We celebrated the feast of Christ the King last Sunday. It’s hard to think of Christ as King in a world where kings are few. Most governments are governed by ordinary people, not kings. Royal families, where they exist, have mainly ceremonial roles.
Yet, Jesus Christ is king, and what’s more we share in Christ’s mission as priest, prophet and king. (Catholic Catechism 1546) We’re all priests, prophets and kings by our baptism. “We’re a “chosen race, a royal priesthood, a people set apart,” (1 Peter 2,5)
How are we kings? Adam, our first parent, may suggest what kind of king we should be. There he is in the illustration from the Book of Genesis above, given kingly powers by God. In the garden, the symbol of the created world, he names the animals and is given care over God’s creation.
Psalms, like Psalm 8 (Saturday Morning, week 2), remind us that’s our role.
When I see the heavens, the work of your hands,
The moon and the stars that you arranged,
What are we that you keep us in mind,,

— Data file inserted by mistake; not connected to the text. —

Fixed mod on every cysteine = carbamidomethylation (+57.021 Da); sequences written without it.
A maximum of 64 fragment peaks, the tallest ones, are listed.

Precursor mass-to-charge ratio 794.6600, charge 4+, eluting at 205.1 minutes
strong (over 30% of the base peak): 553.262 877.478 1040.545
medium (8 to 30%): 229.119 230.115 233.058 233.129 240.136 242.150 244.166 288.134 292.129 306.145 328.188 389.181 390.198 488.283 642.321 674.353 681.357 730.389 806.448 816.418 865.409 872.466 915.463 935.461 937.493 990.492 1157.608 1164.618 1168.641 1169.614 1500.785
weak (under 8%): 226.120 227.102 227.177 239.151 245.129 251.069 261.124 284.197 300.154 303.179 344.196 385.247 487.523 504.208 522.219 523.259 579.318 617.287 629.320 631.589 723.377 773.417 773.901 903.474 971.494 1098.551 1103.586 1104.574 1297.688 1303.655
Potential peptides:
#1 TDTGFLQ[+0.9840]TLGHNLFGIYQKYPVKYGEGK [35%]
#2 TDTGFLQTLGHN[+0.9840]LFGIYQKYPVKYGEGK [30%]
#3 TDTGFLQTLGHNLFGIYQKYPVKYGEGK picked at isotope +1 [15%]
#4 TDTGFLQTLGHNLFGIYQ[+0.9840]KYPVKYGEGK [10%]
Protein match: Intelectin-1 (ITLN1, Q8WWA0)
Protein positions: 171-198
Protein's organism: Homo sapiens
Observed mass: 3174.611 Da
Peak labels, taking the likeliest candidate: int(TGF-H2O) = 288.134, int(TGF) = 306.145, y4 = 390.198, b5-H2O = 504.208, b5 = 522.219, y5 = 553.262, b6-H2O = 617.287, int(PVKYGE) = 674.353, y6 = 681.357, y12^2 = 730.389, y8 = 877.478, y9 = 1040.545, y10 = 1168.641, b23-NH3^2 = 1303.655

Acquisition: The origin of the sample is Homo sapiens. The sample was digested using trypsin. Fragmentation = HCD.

Mortal as we are that you care for us.
Yet you have made us little less than gods,
With glory and honor you crown us,
You have give us power over the works of your hand,
Put all things under our feet.”
Today’s lectionary readings from Daniel and Luke’s Gospel (Friday) can give the impression that the created world is going to be torn apart and discarded when God’s kingdom comes. But that’s not so. Creation itself awaits the promise of resurrection.
We have been given kingly care over creation. Let’s not forget it. We’re not here to save ourselves. The purpose of our life is not to escape from this world. We’re to care for creation and to make it ready for God’s kingdom.
We need to do our job.